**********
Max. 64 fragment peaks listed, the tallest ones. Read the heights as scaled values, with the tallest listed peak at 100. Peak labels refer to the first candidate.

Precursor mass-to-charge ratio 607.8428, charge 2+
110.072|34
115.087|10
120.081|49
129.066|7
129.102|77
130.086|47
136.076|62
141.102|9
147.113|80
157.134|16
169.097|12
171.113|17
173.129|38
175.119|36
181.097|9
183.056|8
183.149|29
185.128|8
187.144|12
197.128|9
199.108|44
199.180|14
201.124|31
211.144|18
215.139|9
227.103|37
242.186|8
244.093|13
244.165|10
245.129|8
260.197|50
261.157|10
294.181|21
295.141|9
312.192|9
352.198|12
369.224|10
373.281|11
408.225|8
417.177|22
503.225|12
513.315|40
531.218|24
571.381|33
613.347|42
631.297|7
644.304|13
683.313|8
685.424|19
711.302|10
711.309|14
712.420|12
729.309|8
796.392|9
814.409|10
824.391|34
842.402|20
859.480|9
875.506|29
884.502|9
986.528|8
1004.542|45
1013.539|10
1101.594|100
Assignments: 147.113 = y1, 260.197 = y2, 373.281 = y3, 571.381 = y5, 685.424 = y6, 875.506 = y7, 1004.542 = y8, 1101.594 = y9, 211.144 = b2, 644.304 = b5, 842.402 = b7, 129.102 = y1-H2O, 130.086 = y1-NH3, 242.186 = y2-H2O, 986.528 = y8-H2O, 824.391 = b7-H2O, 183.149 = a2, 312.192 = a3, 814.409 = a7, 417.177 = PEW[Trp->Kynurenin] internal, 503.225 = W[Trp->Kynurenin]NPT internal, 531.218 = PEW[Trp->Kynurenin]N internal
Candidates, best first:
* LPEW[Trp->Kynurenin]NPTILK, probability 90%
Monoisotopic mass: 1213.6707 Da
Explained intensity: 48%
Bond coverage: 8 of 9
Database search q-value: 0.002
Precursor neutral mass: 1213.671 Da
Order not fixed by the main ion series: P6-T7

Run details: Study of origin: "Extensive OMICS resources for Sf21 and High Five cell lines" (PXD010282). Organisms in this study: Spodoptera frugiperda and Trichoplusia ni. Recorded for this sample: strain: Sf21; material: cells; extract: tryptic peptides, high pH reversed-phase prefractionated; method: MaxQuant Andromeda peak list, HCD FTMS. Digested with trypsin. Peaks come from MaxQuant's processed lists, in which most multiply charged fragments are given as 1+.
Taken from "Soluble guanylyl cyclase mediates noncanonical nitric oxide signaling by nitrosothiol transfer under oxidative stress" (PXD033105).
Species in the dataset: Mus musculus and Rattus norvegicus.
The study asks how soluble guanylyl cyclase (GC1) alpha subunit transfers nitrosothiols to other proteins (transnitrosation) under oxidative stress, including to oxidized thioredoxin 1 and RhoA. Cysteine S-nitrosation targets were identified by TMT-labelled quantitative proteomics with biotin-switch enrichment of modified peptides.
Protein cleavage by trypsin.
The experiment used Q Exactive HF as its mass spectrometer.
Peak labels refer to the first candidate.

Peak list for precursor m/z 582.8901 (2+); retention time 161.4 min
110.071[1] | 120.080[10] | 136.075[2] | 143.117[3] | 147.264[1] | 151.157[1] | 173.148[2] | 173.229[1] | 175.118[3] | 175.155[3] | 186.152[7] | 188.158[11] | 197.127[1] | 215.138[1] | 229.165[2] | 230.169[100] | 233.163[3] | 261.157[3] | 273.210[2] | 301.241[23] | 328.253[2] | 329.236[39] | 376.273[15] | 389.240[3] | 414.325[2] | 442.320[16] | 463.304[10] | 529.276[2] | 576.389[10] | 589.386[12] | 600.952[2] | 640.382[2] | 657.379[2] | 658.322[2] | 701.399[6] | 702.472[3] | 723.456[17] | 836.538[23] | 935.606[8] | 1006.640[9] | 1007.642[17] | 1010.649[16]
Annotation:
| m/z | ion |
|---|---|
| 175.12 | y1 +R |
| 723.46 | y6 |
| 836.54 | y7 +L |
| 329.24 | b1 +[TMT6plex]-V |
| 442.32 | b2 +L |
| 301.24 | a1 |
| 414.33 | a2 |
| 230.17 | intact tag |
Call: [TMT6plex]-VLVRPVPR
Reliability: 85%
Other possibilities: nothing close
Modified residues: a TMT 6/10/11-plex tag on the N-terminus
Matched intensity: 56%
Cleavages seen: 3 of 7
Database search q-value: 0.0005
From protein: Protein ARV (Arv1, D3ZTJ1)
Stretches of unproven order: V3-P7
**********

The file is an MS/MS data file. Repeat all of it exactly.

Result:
Max. 64 fragment peaks listed, the tallest ones. Read the heights as scaled values, with the tallest listed peak at 100. Peak labels refer to the first candidate.

Precursor mass-to-charge ratio 607.8428, charge 2+
110.072|34
115.087|10
120.081|49
129.066|7
129.102|77
130.086|47
136.076|62
141.102|9
147.113|80
157.134|16
169.097|12
171.113|17
173.129|38
175.119|36
181.097|9
183.056|8
183.149|29
185.128|8
187.144|12
197.128|9
199.108|44
199.180|14
201.124|31
211.144|18
215.139|9
227.103|37
242.186|8
244.093|13
244.165|10
245.129|8
260.197|50
261.157|10
294.181|21
295.141|9
312.192|9
352.198|12
369.224|10
373.281|11
408.225|8
417.177|22
503.225|12
513.315|40
531.218|24
571.381|33
613.347|42
631.297|7
644.304|13
683.313|8
685.424|19
711.302|10
711.309|14
712.420|12
729.309|8
796.392|9
814.409|10
824.391|34
842.402|20
859.480|9
875.506|29
884.502|9
986.528|8
1004.542|45
1013.539|10
1101.594|100
Assignments: 147.113 = y1, 260.197 = y2, 373.281 = y3, 571.381 = y5, 685.424 = y6, 875.506 = y7, 1004.542 = y8, 1101.594 = y9, 211.144 = b2, 644.304 = b5, 842.402 = b7, 129.102 = y1-H2O, 130.086 = y1-NH3, 242.186 = y2-H2O, 986.528 = y8-H2O, 824.391 = b7-H2O, 183.149 = a2, 312.192 = a3, 814.409 = a7, 417.177 = PEW[Trp->Kynurenin] internal, 503.225 = W[Trp->Kynurenin]NPT internal, 531.218 = PEW[Trp->Kynurenin]N internal
Candidates, best first:
* LPEW[Trp->Kynurenin]NPTILK, probability 90%
Monoisotopic mass: 1213.6707 Da
Explained intensity: 48%
Bond coverage: 8 of 9
Database search q-value: 0.002
Precursor neutral mass: 1213.671 Da
Order not fixed by the main ion series: P6-T7

Run details: Study of origin: "Extensive OMICS resources for Sf21 and High Five cell lines" (PXD010282). Organisms in this study: Spodoptera frugiperda and Trichoplusia ni. Recorded for this sample: strain: Sf21; material: cells; extract: tryptic peptides, high pH reversed-phase prefractionated; method: MaxQuant Andromeda peak list, HCD FTMS. Digested with trypsin. Peaks come from MaxQuant's processed lists, in which most multiply charged fragments are given as 1+.
Taken from "Soluble guanylyl cyclase mediates noncanonical nitric oxide signaling by nitrosothiol transfer under oxidative stress" (PXD033105).
Species in the dataset: Mus musculus and Rattus norvegicus.
The study asks how soluble guanylyl cyclase (GC1) alpha subunit transfers nitrosothiols to other proteins (transnitrosation) under oxidative stress, including to oxidized thioredoxin 1 and RhoA. Cysteine S-nitrosation targets were identified by TMT-labelled quantitative proteomics with biotin-switch enrichment of modified peptides.
Protein cleavage by trypsin.
The experiment used Q Exactive HF as its mass spectrometer.
Peak labels refer to the first candidate.

Peak list for precursor m/z 582.8901 (2+); retention time 161.4 min
110.071[1] | 120.080[10] | 136.075[2] | 143.117[3] | 147.264[1] | 151.157[1] | 173.148[2] | 173.229[1] | 175.118[3] | 175.155[3] | 186.152[7] | 188.158[11] | 197.127[1] | 215.138[1] | 229.165[2] | 230.169[100] | 233.163[3] | 261.157[3] | 273.210[2] | 301.241[23] | 328.253[2] | 329.236[39] | 376.273[15] | 389.240[3] | 414.325[2] | 442.320[16] | 463.304[10] | 529.276[2] | 576.389[10] | 589.386[12] | 600.952[2] | 640.382[2] | 657.379[2] | 658.322[2] | 701.399[6] | 702.472[3] | 723.456[17] | 836.538[23] | 935.606[8] | 1006.640[9] | 1007.642[17] | 1010.649[16]
Annotation:
| m/z | ion |
|---|---|
| 175.12 | y1 +R |
| 723.46 | y6 |
| 836.54 | y7 +L |
| 329.24 | b1 +[TMT6plex]-V |
| 442.32 | b2 +L |
| 301.24 | a1 |
| 414.33 | a2 |
| 230.17 | intact tag |
Call: [TMT6plex]-VLVRPVPR
Reliability: 85%
Other possibilities: nothing close
Modified residues: a TMT 6/10/11-plex tag on the N-terminus
Matched intensity: 56%
Cleavages seen: 3 of 7
Database search q-value: 0.0005
From protein: Protein ARV (Arv1, D3ZTJ1)
Stretches of unproven order: V3-P7